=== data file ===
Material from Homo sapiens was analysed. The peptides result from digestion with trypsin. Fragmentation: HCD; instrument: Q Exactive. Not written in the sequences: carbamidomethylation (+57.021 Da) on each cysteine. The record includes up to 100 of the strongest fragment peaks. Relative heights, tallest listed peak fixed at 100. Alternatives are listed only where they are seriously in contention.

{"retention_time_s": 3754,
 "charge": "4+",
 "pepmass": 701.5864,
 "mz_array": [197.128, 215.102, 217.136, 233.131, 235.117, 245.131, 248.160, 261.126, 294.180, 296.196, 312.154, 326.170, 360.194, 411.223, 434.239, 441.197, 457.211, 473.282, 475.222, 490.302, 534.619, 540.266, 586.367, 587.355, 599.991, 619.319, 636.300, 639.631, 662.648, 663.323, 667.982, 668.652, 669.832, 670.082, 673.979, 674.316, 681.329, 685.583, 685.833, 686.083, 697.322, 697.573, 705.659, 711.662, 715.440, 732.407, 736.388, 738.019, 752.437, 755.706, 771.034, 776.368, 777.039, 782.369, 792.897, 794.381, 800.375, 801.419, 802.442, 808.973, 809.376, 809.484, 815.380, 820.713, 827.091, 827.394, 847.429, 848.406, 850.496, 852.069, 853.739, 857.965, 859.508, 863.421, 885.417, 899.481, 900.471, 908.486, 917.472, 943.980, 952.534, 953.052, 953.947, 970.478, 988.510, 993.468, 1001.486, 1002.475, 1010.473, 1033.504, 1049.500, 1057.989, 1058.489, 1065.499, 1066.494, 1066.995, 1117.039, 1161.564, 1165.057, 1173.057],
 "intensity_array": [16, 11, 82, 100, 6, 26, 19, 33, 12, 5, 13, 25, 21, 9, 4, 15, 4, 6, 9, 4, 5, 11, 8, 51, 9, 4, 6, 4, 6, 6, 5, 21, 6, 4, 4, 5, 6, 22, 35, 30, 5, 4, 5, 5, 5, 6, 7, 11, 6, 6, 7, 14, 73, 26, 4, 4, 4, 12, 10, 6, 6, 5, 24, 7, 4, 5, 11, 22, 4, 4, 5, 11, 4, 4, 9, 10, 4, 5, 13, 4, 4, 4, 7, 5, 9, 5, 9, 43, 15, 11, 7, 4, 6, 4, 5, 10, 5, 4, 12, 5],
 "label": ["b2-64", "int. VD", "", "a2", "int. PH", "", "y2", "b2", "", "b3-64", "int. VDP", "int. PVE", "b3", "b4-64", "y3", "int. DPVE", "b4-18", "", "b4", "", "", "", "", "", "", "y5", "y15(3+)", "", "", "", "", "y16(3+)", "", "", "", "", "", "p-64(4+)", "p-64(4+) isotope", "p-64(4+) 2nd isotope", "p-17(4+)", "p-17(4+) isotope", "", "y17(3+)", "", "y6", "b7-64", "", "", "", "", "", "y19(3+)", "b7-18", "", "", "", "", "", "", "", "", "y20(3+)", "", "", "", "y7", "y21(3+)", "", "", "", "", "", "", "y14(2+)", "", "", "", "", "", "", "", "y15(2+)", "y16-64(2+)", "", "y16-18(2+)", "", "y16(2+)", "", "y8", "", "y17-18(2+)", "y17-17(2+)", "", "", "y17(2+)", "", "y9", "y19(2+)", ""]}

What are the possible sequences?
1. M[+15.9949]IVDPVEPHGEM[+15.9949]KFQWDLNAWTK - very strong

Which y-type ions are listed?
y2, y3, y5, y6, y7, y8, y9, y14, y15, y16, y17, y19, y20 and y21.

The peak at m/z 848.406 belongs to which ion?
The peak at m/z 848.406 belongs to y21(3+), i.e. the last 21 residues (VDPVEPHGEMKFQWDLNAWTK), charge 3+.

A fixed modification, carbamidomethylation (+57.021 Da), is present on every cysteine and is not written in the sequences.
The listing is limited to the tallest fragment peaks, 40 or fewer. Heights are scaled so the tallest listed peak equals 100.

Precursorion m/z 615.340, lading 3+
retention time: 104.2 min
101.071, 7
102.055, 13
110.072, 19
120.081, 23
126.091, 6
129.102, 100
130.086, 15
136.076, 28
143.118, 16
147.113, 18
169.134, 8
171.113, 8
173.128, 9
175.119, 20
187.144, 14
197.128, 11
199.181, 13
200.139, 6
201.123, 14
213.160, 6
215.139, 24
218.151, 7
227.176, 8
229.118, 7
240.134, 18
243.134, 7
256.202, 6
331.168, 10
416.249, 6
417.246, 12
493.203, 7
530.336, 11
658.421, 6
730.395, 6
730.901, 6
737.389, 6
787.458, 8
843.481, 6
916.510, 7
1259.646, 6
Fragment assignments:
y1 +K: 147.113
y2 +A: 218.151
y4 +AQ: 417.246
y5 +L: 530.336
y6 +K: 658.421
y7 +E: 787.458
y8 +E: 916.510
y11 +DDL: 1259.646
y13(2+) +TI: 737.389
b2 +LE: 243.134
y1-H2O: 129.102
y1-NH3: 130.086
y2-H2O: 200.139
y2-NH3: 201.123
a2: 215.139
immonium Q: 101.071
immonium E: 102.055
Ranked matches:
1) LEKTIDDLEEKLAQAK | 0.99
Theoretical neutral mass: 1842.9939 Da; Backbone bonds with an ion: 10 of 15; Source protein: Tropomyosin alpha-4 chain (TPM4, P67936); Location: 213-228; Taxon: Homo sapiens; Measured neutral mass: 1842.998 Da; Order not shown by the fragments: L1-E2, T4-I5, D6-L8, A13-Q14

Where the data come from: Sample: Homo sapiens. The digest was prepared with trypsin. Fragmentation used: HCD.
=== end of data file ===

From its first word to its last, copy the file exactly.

Material from Homo sapiens was analysed. The peptides result from digestion with trypsin. Fragmentation: HCD; instrument: Q Exactive. Not written in the sequences: carbamidomethylation (+57.021 Da) on each cysteine. The record includes up to 100 of the strongest fragment peaks. Relative heights, tallest listed peak fixed at 100. Alternatives are listed only where they are seriously in contention.

{"retention_time_s": 3754,
 "charge": "4+",
 "pepmass": 701.5864,
 "mz_array": [197.128, 215.102, 217.136, 233.131, 235.117, 245.131, 248.160, 261.126, 294.180, 296.196, 312.154, 326.170, 360.194, 411.223, 434.239, 441.197, 457.211, 473.282, 475.222, 490.302, 534.619, 540.266, 586.367, 587.355, 599.991, 619.319, 636.300, 639.631, 662.648, 663.323, 667.982, 668.652, 669.832, 670.082, 673.979, 674.316, 681.329, 685.583, 685.833, 686.083, 697.322, 697.573, 705.659, 711.662, 715.440, 732.407, 736.388, 738.019, 752.437, 755.706, 771.034, 776.368, 777.039, 782.369, 792.897, 794.381, 800.375, 801.419, 802.442, 808.973, 809.376, 809.484, 815.380, 820.713, 827.091, 827.394, 847.429, 848.406, 850.496, 852.069, 853.739, 857.965, 859.508, 863.421, 885.417, 899.481, 900.471, 908.486, 917.472, 943.980, 952.534, 953.052, 953.947, 970.478, 988.510, 993.468, 1001.486, 1002.475, 1010.473, 1033.504, 1049.500, 1057.989, 1058.489, 1065.499, 1066.494, 1066.995, 1117.039, 1161.564, 1165.057, 1173.057],
 "intensity_array": [16, 11, 82, 100, 6, 26, 19, 33, 12, 5, 13, 25, 21, 9, 4, 15, 4, 6, 9, 4, 5, 11, 8, 51, 9, 4, 6, 4, 6, 6, 5, 21, 6, 4, 4, 5, 6, 22, 35, 30, 5, 4, 5, 5, 5, 6, 7, 11, 6, 6, 7, 14, 73, 26, 4, 4, 4, 12, 10, 6, 6, 5, 24, 7, 4, 5, 11, 22, 4, 4, 5, 11, 4, 4, 9, 10, 4, 5, 13, 4, 4, 4, 7, 5, 9, 5, 9, 43, 15, 11, 7, 4, 6, 4, 5, 10, 5, 4, 12, 5],
 "label": ["b2-64", "int. VD", "", "a2", "int. PH", "", "y2", "b2", "", "b3-64", "int. VDP", "int. PVE", "b3", "b4-64", "y3", "int. DPVE", "b4-18", "", "b4", "", "", "", "", "", "", "y5", "y15(3+)", "", "", "", "", "y16(3+)", "", "", "", "", "", "p-64(4+)", "p-64(4+) isotope", "p-64(4+) 2nd isotope", "p-17(4+)", "p-17(4+) isotope", "", "y17(3+)", "", "y6", "b7-64", "", "", "", "", "", "y19(3+)", "b7-18", "", "", "", "", "", "", "", "", "y20(3+)", "", "", "", "y7", "y21(3+)", "", "", "", "", "", "", "y14(2+)", "", "", "", "", "", "", "", "y15(2+)", "y16-64(2+)", "", "y16-18(2+)", "", "y16(2+)", "", "y8", "", "y17-18(2+)", "y17-17(2+)", "", "", "y17(2+)", "", "y9", "y19(2+)", ""]}

What are the possible sequences?
1. M[+15.9949]IVDPVEPHGEM[+15.9949]KFQWDLNAWTK - very strong

Which y-type ions are listed?
y2, y3, y5, y6, y7, y8, y9, y14, y15, y16, y17, y19, y20 and y21.

The peak at m/z 848.406 belongs to which ion?
The peak at m/z 848.406 belongs to y21(3+), i.e. the last 21 residues (VDPVEPHGEMKFQWDLNAWTK), charge 3+.

A fixed modification, carbamidomethylation (+57.021 Da), is present on every cysteine and is not written in the sequences.
The listing is limited to the tallest fragment peaks, 40 or fewer. Heights are scaled so the tallest listed peak equals 100.

Precursorion m/z 615.340, lading 3+
retention time: 104.2 min
101.071, 7
102.055, 13
110.072, 19
120.081, 23
126.091, 6
129.102, 100
130.086, 15
136.076, 28
143.118, 16
147.113, 18
169.134, 8
171.113, 8
173.128, 9
175.119, 20
187.144, 14
197.128, 11
199.181, 13
200.139, 6
201.123, 14
213.160, 6
215.139, 24
218.151, 7
227.176, 8
229.118, 7
240.134, 18
243.134, 7
256.202, 6
331.168, 10
416.249, 6
417.246, 12
493.203, 7
530.336, 11
658.421, 6
730.395, 6
730.901, 6
737.389, 6
787.458, 8
843.481, 6
916.510, 7
1259.646, 6
Fragment assignments:
y1 +K: 147.113
y2 +A: 218.151
y4 +AQ: 417.246
y5 +L: 530.336
y6 +K: 658.421
y7 +E: 787.458
y8 +E: 916.510
y11 +DDL: 1259.646
y13(2+) +TI: 737.389
b2 +LE: 243.134
y1-H2O: 129.102
y1-NH3: 130.086
y2-H2O: 200.139
y2-NH3: 201.123
a2: 215.139
immonium Q: 101.071
immonium E: 102.055
Ranked matches:
1) LEKTIDDLEEKLAQAK | 0.99
Theoretical neutral mass: 1842.9939 Da; Backbone bonds with an ion: 10 of 15; Source protein: Tropomyosin alpha-4 chain (TPM4, P67936); Location: 213-228; Taxon: Homo sapiens; Measured neutral mass: 1842.998 Da; Order not shown by the fragments: L1-E2, T4-I5, D6-L8, A13-Q14

Where the data come from: Sample: Homo sapiens. The digest was prepared with trypsin. Fragmentation used: HCD.